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Discussion Starter #1
Looking for recommendations on good front and rear suspension upgrades.
Front: control arms,coil over, disc brakes from drum.
Rear: Drum to disc, coil over or ?
Street and strip.
 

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Welcome to the site..! I believe that car should have a disc/drum package as it is. A disc brake conversion for the rear is not a problem as there are a number of options available for it from factory swaps to all kinds of aftermarket setups. You mention street/strip in your post so I’m going to suggest Global West for their suspension options to make your car more effective on the strip while being streetable. Drag racing requires a weight transfer on the launch so the front suspension needs to lift in order to facilitate that requirement. You can go a couple of different ways with Global West. You can reload your control arms with their Delalum bushings or buy their tubular drag race control arms with the same type of bushings. These bushings are low friction which allows the arms to drop without resistance and are not going to distort as rubber bushings do. 90/10 shocks are probably a good way to go when running a drag race springs like Moroso offers. Global West probably has a drag race spring application as well. I haven’t studied all of their drag specific suspension parts but they have a pretty big selection of suspension offerings that should put you down the strip in the right direction.. You will probably want to run a pretty big rear sway bar to keep the car flat if you keep the leaf springs and adjustable shocks or consider the Caltracks system with their split-mono leafs. This system behaves like a 4 link and is a bolt on setup..
 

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Hello and welcome to the site!

It really depends on your budget and your goals.
I was in the same boat as you a few years ago. I own a 74 Nova and the handling was very poor. I finally decided to rebuild and upgrade my front and rear suspensions. I wanted to keep my ride height stock, but improve overall handling. I did a lot of research on what was available and how to get the “best bang for my buck”. There are popular handling kits that are offered by several vendors (Ridetch, Detroit Speed, etc) but I decided to purchase my suspension components separately. I did reuse my stock front coil springs and stock rear multi-leaf springs.

I started off by replacing all of the body bushings with Energy Suspension’s polyurethane kit. While I was doing the body bushings, I also installed some Competition Engineering “bolt-on” subframe connectors to help remove body flex. Next, I installed Global West tubular upper control arms (with Delrin bushings) for the caster gains. I also removed the original upper ball joints that came with the Global West upper control arms and installed Proforged 1/2" taller upper ball joints to change my front end geometry to negative camber gains (unfortunately, Global West does not sell the upper control arm without ball joints). I reused my stock lower control arms… but I installed Global West Del-a-lums inserts/bushings and new Proforged lower ball joints.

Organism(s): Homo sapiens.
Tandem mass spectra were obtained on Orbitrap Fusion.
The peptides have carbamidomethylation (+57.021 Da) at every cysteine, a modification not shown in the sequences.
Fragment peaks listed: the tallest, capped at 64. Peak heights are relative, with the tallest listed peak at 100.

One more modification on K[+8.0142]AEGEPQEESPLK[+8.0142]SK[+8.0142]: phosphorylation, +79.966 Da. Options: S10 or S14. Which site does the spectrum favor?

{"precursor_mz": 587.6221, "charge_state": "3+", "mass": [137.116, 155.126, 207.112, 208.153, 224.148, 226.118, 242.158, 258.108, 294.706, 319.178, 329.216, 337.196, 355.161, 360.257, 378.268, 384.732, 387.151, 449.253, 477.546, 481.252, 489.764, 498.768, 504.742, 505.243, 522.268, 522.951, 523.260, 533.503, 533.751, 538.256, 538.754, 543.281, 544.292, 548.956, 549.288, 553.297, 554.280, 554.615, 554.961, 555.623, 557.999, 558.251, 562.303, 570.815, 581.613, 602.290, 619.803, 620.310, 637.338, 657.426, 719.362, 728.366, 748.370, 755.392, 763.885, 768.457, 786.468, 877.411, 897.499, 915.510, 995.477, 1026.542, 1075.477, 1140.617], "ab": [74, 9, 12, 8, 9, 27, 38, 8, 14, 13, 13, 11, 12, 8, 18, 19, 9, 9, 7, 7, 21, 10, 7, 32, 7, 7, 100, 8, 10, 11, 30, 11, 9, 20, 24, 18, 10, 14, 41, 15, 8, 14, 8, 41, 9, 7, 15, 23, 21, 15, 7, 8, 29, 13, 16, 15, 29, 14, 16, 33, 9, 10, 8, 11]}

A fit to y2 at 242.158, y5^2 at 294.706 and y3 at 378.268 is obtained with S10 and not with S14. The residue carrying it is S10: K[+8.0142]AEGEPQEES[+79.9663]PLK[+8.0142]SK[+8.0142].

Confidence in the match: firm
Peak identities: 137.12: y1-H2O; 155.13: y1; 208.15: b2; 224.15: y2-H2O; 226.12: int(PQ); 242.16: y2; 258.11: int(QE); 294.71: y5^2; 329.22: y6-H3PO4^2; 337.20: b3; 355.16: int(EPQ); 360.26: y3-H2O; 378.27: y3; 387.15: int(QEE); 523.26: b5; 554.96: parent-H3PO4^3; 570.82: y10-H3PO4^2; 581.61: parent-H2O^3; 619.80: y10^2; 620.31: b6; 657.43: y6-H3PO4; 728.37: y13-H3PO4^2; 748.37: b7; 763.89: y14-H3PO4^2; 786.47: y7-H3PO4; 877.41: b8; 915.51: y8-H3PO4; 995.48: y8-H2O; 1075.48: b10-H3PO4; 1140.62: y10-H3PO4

I also installed new Proforged taller tie rod ends to help with bump steer. I installed a CPP 1 1/8” front sway bar and used regular KYB Excel-G gas filled front shocks both front and rear. The other items I upgraded was switching over to a close ratio (12.7:1) power steering box. Good radial tires with a “modern spec” front end alignment will help handling.

If you install aftermarket upper tubular control arms that provide increased caster, I recommend the following front-end alignment specs (taken from Global West website).
Caster: Drivers Side = 5° Positive / Passengers Side = 5 ½° Positive
Camber: Negative ½° both sides
Toe-in: 1/16”- 3/32”
If you keep your stock upper control arms, the most caster you can expect to get is about 2.5°- 3° positive and still maintain a negative .5° camber on both front wheels.
Whatever you do, don’t let any shop set the front-end alignment to stock specs for your year Nova. Stock specs were based on using bias ply tires.

For brakes, I just kept the stock power front disc and rear drums... they work just fine for me. If you are converting from front drums to discs, try to find a "zero offset" upgrade kit that maintains the stock hub location of your front wheels. There are several front drum-to-disc upgrade kits that will push the front wheels out towards the fenders by 1/2"... that may cause clearance issues depending on the offset of your front wheels and size of your front tires.

For the rear suspension, I used my stock multi-leaf springs, but installed a Global West Del-a-lum rear spring shackle kit. I also installed Caltracs to add traction and eliminate wheel hope during aggressive acceleration from a start.

I learned how to proceed with all of these upgrades by reading many forums. Just do your research and take your time. Tackle one project at a time.

While I do not consider myself “Pro Touring”, I think my Nova handles great. There is not one squeak while bouncing the front or rear suspension and the ride is not harsh at all. I am very happy with the results of these upgrades.
 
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